Tracy’s budget deficit is expected to grow to $9 million for the fiscal year that ends June 30. While the city has started to pare down its workforce with layoffs, those proposed cuts are expected to save the city only about $6.5 million.
The City Council, administrators and other city workers hope the economy turns around and sagging tax income rises so further cuts are unnecessary.
But city officials are already eyeing decreases in wages and benefits for city workers, which make up the vast majority of costs to the city’s roughly $45 million general fund.
In fact, with dwindling revenues, there might not be enough money in city sales tax and property tax coffers to pay for workers just in the police and fire departments.
That could force the city to dip further into its reserves, and the council has already given the go-ahead to ask voters for a special property tax to pay for public safety.
The cost for the police and fire departments are estimated this fiscal year at $23 million and $16 million respectively, a combined 14 percent increase from the previous year.
Meanwhile, property tax and sales tax income for Tracy are falling well below the city’s summer projections of $27 million and $13 million.
Tracy has been using reserves to close its budget gap and still has about $25 million the bank, though it wants to maintain about $15 million in reserves, officials have said.
While the police officer and firefighter unions are talking to city administrators to save money and perhaps jobs, it remains to be seen whether those talks can prevent future cuts to employee incomes and benefit packages.
Fire Chief Chris Bosch said this week that his department will try to reduce overtime, which helped push the annual income of 75 percent of firefighters to more than $100,000 in the most recent fiscal year — a 25 percent jump from the previous year. Overtime cost Tracy $2.9 million overall last year, which went overwhelmingly to firefighters and police officers.
Already, there’s talk about police officers foregoing a 5 percent July pay increase called for by their union contract, and Tracy Finance Director Zane Johnston has said the city might look at 5 percent pay cuts for city workers at some point in the future.
Eight days when city workers stayed home without pay this fiscal year will save the city money by eliminating planned cost-of-living increases for Tracy employees, but except for department heads, who took actual pay cuts, no workers have seen their paychecks reduced.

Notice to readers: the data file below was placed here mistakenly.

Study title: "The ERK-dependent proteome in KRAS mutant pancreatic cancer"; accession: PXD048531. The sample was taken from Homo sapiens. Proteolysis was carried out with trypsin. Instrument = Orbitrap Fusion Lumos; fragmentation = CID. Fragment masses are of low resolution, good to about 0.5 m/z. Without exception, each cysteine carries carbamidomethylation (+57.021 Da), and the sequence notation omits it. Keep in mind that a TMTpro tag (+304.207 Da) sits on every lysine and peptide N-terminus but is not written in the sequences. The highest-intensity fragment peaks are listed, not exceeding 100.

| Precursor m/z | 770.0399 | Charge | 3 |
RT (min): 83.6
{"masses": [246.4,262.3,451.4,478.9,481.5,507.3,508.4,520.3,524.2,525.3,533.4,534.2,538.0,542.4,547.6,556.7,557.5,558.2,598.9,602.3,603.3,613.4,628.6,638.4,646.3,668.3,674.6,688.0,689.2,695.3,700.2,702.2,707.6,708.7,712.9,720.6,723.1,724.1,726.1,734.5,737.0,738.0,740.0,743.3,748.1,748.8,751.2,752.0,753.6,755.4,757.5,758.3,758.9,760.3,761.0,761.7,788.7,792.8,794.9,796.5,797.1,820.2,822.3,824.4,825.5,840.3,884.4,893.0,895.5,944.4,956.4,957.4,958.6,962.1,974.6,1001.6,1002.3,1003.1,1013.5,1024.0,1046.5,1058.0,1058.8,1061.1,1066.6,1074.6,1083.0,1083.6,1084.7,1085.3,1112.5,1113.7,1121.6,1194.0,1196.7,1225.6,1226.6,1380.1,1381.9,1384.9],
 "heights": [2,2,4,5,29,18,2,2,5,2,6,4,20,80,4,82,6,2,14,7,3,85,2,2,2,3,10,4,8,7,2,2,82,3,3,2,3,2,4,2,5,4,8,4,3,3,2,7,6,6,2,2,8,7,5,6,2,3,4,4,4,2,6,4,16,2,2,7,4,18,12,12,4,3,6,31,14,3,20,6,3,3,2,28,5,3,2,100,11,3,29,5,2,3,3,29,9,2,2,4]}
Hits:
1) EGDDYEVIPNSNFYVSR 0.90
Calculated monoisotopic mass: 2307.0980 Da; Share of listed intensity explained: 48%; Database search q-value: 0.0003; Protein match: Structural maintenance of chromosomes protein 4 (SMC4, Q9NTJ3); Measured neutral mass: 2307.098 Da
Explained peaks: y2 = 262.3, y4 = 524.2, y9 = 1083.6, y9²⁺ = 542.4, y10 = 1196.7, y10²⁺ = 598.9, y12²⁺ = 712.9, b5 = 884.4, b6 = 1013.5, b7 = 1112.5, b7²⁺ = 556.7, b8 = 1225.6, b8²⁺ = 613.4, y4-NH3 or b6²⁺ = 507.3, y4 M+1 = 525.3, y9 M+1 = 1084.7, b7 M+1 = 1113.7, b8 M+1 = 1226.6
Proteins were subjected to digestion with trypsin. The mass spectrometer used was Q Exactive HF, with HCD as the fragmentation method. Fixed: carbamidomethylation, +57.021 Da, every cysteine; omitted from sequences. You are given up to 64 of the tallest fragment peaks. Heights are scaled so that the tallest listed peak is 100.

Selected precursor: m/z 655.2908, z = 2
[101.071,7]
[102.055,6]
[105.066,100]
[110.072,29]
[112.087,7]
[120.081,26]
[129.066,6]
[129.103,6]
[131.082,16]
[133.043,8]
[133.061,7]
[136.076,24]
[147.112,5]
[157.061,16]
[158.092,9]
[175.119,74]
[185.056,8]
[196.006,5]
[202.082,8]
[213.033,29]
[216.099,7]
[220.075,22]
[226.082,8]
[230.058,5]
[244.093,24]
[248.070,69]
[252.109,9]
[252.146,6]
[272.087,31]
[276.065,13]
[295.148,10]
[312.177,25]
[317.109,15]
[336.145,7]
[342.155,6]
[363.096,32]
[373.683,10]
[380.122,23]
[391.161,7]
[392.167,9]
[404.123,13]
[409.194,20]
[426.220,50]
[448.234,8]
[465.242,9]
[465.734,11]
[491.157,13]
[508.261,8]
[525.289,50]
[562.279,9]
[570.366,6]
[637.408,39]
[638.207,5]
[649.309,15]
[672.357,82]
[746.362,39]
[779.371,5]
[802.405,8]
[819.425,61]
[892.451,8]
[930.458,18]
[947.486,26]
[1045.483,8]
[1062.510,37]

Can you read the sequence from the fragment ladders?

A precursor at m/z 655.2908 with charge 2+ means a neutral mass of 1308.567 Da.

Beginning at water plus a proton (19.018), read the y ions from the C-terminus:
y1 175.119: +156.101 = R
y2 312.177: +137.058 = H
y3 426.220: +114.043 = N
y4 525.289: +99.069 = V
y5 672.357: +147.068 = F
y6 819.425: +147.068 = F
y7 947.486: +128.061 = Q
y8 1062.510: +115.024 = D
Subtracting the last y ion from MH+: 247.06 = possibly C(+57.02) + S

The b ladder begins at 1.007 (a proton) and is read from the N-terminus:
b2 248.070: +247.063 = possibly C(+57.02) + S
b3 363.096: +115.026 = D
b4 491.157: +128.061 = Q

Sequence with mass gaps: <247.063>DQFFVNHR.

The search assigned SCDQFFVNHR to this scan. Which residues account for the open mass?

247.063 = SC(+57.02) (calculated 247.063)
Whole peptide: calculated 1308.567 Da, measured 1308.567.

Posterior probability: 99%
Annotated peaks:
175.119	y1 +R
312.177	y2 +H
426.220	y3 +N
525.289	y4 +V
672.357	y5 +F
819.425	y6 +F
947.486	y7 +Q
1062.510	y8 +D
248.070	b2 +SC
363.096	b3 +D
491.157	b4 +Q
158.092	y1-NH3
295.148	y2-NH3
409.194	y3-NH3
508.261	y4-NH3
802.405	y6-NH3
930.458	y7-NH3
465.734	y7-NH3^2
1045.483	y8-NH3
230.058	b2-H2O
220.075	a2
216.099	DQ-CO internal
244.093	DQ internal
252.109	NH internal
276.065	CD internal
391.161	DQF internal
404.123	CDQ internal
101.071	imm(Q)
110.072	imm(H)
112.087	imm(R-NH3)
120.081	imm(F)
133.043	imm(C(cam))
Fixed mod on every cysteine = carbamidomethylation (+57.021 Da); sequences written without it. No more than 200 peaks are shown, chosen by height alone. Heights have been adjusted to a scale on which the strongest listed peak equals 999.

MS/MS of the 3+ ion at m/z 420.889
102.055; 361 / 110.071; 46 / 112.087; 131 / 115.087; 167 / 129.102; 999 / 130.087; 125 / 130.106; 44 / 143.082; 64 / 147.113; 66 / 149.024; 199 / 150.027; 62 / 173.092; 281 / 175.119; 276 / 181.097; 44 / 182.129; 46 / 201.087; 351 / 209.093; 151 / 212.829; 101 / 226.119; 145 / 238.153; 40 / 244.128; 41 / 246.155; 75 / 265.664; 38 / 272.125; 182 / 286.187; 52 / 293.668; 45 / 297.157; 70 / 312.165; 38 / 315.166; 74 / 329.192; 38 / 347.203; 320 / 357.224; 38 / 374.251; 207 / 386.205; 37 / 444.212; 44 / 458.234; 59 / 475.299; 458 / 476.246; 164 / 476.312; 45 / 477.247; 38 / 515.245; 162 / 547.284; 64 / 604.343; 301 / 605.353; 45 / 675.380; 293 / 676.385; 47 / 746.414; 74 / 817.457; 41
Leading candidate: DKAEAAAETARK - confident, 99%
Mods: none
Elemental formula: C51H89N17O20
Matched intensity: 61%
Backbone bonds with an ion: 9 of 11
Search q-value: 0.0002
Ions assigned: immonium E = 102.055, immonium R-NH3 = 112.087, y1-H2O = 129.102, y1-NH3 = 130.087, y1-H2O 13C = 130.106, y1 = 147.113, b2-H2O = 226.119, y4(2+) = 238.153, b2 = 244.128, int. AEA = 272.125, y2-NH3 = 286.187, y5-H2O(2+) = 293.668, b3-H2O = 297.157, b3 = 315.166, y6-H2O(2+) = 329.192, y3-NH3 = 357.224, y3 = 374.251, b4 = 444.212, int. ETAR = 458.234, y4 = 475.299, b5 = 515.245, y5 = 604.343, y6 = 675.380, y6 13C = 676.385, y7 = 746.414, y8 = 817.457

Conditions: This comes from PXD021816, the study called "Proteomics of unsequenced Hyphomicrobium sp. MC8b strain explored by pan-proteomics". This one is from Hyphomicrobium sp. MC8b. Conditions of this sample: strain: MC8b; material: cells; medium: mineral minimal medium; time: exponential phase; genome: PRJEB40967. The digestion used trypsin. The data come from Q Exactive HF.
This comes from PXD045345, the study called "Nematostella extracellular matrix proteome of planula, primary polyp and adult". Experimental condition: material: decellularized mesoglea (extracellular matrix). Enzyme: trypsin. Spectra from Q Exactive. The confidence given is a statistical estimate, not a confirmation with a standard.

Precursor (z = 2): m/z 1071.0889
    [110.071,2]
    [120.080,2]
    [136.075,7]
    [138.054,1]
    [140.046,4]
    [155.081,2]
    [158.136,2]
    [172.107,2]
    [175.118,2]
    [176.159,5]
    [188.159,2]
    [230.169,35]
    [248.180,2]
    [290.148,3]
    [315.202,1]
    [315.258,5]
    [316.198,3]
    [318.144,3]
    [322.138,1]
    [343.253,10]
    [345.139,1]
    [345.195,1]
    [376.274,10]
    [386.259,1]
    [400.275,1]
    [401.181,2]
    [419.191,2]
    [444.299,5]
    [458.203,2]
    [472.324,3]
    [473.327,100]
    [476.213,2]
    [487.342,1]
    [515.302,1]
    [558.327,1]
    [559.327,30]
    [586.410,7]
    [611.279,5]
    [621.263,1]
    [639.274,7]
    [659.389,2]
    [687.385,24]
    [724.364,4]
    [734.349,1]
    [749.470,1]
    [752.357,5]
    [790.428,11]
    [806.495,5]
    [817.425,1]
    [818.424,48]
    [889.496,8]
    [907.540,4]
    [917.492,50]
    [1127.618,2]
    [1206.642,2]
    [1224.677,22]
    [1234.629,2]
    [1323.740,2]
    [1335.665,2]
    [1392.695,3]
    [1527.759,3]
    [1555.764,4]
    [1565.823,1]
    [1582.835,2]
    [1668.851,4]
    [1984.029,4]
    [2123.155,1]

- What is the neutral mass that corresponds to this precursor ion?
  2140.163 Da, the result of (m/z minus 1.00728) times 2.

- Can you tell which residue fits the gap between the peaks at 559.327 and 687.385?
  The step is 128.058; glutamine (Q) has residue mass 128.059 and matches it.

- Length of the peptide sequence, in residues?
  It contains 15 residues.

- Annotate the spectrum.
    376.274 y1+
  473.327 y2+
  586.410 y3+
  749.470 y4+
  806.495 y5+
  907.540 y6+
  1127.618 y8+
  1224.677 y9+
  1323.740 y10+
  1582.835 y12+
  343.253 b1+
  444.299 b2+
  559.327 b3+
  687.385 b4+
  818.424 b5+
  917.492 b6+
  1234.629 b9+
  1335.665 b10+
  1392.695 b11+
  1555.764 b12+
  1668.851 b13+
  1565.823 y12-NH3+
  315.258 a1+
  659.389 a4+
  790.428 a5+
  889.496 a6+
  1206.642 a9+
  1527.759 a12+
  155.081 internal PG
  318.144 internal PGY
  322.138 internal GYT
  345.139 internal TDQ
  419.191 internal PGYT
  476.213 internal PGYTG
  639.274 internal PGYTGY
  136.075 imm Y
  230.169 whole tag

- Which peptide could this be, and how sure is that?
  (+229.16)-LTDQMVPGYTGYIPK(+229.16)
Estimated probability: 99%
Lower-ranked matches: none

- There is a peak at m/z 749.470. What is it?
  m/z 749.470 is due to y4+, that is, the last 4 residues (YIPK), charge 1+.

That could change.
Johnston called the amount of money the city puts into police and firefighter retirement plans “unsustainable financially.”
For each dollar Tracy pays an officer or a firefighter, it puts 33 cents into the California Public Employees Retirement System. When health care expenses are included, it costs Tracy 50 cents in benefits for each dollar that’s paid to an officer or firefighter in salaries and wages.
Johnston said he expects the city’s CalPERS contribution to rise to 35 cents by 2011, when retirement rates are recalculated.
Police officers are able to retire at age 50, with 3 percent of their salaries added to their retirement payout for each year they’ve been employed, not including overtime pay, for a maximum retirement income of 90 percent of their salaries.
For firefighters, the formula is 3 percent at age 55.
The city can afford neither formula over the long term, the finance director said, and workers will likely be asked to contribute to their own retirement plans so the city can balance its budget.
Time will tell whether city officials will cut back on other benefits.
Tracy spends about $1,200 per month per employee for health insurance, an annual cost of roughly $6 million.
Even most first-year city employees get 37 paid days off a year counting sick leave, while the minimum for department heads is 53 paid days off a year. The exceptions are firefighters, who are paid for 13 holidays they work that other employees get paid to take off.
The head of Tracy’s personnel department, Maria Olvera, said she didn’t know the average number of sick days taken by city workers.
Tracy employees accrue unlimited unused sick leave, which, for workers who retire with Tracy, is paid out by the city and put into an account employees can use to pay for health care during retirement.
“Tracy is a very good place to work,” City Manager Leon Churchill said several weeks ago.